Data Curation Intro
As I have mentioned before I am currently taking classes for my library degree. As part of my degree I am planning on getting a certificate in digital curation. What exactly is digital curation and why am I interested in it? I’m actually interested in digital curation as a part of data management/curation.
Most people associate libraries with books, but probably more accurately libraries should be associated with information (which is often found in books, but also in journals, maps, pictures, electronic resources, and other formats). Data or facts are not very useful or informative until put into some sort of context. Part of this context includes the description of the content of the data and where it is stored. In other words, data about the data, or what librarians call metadata, helps data become information (or something useful).
Although everybody has data (think about your photographs and other “collections” around your house), I want to help researchers (specifically those at Baylor) transform the data they collect or generate into information that the world can find and learn from and even use for further research. I see this process of transforming data into information as curation (although I often wonder if curation is a word since it always is underlined as being misspelled).
To me this process of curation means first working with researchers as the generate or collect the data to make sure the data is described well and stored properly. Then helping them decide which data should be kept (raw data or reduced data, for example) and who should have access to it. For the data that are kept, the next step is making sure that they are stored somewhere permanently and accessible to others who might want to view and perhaps reuse them and not just on a random harddrive somewhere and making sure that there is a plan to review and update the data and upgrade the storage over time.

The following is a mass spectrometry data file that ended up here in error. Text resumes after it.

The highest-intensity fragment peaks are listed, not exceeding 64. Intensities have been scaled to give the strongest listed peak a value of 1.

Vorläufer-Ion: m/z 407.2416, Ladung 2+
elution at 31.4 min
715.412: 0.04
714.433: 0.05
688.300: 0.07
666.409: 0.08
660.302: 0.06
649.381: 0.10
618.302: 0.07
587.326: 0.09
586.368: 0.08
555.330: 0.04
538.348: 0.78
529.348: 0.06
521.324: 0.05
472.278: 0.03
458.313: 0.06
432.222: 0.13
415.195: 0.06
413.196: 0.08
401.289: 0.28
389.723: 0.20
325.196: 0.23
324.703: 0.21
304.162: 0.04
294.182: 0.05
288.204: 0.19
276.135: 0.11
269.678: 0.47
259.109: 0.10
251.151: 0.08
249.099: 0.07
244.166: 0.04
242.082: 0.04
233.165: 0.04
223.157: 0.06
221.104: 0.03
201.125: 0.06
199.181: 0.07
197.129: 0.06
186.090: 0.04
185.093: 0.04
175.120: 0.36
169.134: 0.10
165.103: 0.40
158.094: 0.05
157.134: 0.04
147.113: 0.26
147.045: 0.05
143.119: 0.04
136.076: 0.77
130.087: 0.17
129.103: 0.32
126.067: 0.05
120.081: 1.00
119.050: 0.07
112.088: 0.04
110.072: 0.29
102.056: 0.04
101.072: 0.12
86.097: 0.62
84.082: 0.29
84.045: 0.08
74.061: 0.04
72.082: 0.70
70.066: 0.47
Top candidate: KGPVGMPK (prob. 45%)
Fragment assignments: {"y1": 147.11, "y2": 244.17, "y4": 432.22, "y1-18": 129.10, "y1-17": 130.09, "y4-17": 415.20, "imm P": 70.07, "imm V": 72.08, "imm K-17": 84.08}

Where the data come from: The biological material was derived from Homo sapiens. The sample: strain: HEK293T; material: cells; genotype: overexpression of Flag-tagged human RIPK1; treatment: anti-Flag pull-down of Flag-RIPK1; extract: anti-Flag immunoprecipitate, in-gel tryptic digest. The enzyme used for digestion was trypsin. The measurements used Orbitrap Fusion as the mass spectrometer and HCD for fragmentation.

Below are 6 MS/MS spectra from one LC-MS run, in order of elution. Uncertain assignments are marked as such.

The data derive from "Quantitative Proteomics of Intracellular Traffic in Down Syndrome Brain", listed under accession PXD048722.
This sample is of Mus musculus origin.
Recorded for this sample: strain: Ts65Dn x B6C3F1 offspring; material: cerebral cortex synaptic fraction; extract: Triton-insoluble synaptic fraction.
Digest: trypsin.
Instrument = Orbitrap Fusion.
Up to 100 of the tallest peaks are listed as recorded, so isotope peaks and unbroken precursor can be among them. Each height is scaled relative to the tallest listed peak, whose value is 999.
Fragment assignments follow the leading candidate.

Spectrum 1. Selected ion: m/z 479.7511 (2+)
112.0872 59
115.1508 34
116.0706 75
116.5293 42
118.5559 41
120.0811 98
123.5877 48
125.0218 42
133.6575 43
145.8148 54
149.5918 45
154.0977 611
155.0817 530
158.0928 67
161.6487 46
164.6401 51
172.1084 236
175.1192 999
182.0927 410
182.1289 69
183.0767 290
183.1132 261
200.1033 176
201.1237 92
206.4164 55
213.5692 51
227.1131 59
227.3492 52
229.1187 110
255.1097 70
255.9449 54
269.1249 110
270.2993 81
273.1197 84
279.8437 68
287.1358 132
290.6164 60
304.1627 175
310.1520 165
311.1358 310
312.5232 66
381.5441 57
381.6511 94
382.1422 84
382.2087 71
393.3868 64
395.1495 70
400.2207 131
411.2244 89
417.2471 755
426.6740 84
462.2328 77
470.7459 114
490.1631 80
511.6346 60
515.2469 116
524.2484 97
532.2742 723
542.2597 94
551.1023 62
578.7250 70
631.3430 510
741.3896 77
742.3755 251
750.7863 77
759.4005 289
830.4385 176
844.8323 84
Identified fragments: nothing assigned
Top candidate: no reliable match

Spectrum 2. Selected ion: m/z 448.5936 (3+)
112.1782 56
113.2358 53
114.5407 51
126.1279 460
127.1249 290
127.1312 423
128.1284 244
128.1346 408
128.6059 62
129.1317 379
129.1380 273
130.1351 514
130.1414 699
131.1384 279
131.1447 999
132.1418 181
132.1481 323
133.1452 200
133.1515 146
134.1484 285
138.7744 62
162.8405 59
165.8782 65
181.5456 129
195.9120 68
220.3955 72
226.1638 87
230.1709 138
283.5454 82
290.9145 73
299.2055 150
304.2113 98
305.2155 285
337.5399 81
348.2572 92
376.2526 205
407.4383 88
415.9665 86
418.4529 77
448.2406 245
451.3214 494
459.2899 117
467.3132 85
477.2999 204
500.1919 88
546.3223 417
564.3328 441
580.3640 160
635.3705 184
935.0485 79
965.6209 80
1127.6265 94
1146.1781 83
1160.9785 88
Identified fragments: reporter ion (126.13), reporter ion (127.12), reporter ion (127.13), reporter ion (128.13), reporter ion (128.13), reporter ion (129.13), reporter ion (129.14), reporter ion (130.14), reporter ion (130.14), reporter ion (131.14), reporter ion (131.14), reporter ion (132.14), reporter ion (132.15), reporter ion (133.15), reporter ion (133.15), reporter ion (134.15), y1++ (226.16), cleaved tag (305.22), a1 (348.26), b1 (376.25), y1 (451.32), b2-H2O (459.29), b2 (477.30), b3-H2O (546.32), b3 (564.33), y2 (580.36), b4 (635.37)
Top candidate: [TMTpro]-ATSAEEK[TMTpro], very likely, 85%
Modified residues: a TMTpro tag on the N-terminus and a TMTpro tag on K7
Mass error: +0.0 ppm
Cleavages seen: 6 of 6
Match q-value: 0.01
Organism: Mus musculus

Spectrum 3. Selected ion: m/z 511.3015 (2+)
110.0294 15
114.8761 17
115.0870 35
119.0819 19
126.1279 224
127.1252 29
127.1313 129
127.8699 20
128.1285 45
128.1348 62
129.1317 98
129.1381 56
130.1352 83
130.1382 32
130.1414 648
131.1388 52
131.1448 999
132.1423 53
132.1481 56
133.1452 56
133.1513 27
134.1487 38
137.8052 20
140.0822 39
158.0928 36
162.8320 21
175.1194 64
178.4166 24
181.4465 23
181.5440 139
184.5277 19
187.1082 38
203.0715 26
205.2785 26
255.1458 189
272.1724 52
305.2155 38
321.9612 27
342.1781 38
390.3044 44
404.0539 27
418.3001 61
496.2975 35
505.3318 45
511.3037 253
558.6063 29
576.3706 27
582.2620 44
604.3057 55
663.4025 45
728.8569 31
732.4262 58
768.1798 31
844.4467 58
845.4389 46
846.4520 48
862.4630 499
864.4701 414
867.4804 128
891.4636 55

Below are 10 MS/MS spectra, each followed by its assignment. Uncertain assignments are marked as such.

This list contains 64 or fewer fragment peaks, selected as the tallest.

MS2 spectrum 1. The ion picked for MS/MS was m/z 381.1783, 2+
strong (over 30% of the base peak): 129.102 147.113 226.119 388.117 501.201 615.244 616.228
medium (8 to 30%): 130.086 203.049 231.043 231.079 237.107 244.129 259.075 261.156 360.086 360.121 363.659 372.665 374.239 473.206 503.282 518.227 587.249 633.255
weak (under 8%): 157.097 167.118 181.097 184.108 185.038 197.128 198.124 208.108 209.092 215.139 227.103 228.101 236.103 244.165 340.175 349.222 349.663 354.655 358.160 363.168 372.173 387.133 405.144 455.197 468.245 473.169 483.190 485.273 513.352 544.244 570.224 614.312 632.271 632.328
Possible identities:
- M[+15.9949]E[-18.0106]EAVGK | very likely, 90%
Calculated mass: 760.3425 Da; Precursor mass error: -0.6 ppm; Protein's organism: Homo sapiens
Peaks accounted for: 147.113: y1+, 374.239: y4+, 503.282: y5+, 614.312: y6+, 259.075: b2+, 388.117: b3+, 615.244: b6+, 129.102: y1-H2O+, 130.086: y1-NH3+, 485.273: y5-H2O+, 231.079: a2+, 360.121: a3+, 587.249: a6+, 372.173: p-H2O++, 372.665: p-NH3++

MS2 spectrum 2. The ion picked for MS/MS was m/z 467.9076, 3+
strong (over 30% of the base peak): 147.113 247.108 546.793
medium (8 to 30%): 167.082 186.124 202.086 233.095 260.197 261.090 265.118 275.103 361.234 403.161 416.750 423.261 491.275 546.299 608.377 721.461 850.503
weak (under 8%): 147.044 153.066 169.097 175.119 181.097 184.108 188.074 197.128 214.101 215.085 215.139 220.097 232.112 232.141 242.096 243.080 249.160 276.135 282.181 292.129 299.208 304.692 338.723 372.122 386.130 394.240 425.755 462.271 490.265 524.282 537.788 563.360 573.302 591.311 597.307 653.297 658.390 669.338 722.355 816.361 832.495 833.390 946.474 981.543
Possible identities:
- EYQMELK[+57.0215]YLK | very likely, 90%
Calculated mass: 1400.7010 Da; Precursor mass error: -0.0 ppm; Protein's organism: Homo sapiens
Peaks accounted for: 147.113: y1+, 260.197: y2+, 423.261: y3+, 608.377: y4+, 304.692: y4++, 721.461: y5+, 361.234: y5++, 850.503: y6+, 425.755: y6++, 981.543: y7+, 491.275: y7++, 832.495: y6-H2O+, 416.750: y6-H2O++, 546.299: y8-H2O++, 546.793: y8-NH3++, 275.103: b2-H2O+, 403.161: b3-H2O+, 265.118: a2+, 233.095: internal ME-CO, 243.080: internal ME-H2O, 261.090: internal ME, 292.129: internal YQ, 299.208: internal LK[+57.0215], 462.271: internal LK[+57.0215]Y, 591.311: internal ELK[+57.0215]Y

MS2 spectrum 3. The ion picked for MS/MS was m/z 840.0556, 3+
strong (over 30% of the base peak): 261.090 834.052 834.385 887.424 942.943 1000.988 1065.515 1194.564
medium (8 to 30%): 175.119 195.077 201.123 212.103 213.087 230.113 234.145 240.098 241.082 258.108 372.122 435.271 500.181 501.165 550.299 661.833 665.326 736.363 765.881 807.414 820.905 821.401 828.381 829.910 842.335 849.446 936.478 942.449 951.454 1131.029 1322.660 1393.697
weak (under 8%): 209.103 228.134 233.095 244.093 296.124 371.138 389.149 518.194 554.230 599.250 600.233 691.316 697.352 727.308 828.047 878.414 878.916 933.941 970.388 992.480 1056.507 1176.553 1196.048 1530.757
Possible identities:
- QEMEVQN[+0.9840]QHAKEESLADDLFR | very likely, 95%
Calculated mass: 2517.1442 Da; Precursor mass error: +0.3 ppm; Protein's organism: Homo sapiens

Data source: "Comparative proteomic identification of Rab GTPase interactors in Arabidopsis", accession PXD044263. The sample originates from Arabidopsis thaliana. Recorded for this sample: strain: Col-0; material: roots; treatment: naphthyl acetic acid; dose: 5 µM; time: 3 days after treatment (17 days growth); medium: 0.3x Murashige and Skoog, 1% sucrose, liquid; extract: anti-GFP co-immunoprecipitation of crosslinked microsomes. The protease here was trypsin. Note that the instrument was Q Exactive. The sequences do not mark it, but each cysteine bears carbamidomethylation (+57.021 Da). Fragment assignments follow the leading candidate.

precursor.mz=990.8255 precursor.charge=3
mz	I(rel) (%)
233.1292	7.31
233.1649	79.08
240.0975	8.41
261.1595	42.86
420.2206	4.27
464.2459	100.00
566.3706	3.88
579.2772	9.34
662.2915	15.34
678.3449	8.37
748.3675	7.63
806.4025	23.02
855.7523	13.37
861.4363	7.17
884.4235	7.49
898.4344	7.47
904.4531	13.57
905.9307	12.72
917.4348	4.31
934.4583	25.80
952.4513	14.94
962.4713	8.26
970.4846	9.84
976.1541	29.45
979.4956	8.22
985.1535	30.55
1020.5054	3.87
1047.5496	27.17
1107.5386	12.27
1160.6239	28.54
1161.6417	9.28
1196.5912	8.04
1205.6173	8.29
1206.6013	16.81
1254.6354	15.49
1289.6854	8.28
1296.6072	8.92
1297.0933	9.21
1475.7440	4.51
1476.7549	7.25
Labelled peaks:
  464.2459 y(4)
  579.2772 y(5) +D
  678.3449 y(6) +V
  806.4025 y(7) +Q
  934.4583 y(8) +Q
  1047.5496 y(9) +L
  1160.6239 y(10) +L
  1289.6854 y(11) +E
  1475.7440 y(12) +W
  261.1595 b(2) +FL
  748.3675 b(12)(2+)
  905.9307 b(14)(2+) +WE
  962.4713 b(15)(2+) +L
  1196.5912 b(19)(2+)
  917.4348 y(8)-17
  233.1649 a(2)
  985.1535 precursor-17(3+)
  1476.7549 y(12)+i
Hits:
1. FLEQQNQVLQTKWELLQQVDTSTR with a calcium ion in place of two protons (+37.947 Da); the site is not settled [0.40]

The hard part I anticipate is getting researchers to include these curation steps as part of their workflow. Although mandates from funding agencies have begun to nudge researchers into thinking about data curation, I don’t think that researchers will really buy into the idea and change their habits until they see some sort of benefit to themselves.
How data curation will be incorporated into a researcher’s workflow is largely dependent on discipline and the type of data. Even though they may all be biologists, a researcher who runs clinical trials will have very different types of data than one who analyzes genome sequences or one who tracks endangered species in the field. Nevertheless, much of the data collected and generated today in the sciences and social sciences and increasingly in the humanities is digital (hence my pursuit of a certificate in digital curation).
In my courses, I’ll be learning about different about software that can be used to manage digital data. The different programs seem to be strong in different areas: description, organization, discovery, storage, preservation, etc. I’m not sure how much I will use any of these programs regularly as the STEM librarian at Baylor, but it will be important for me to know them as I try to guide researchers and the university into turning their data into information.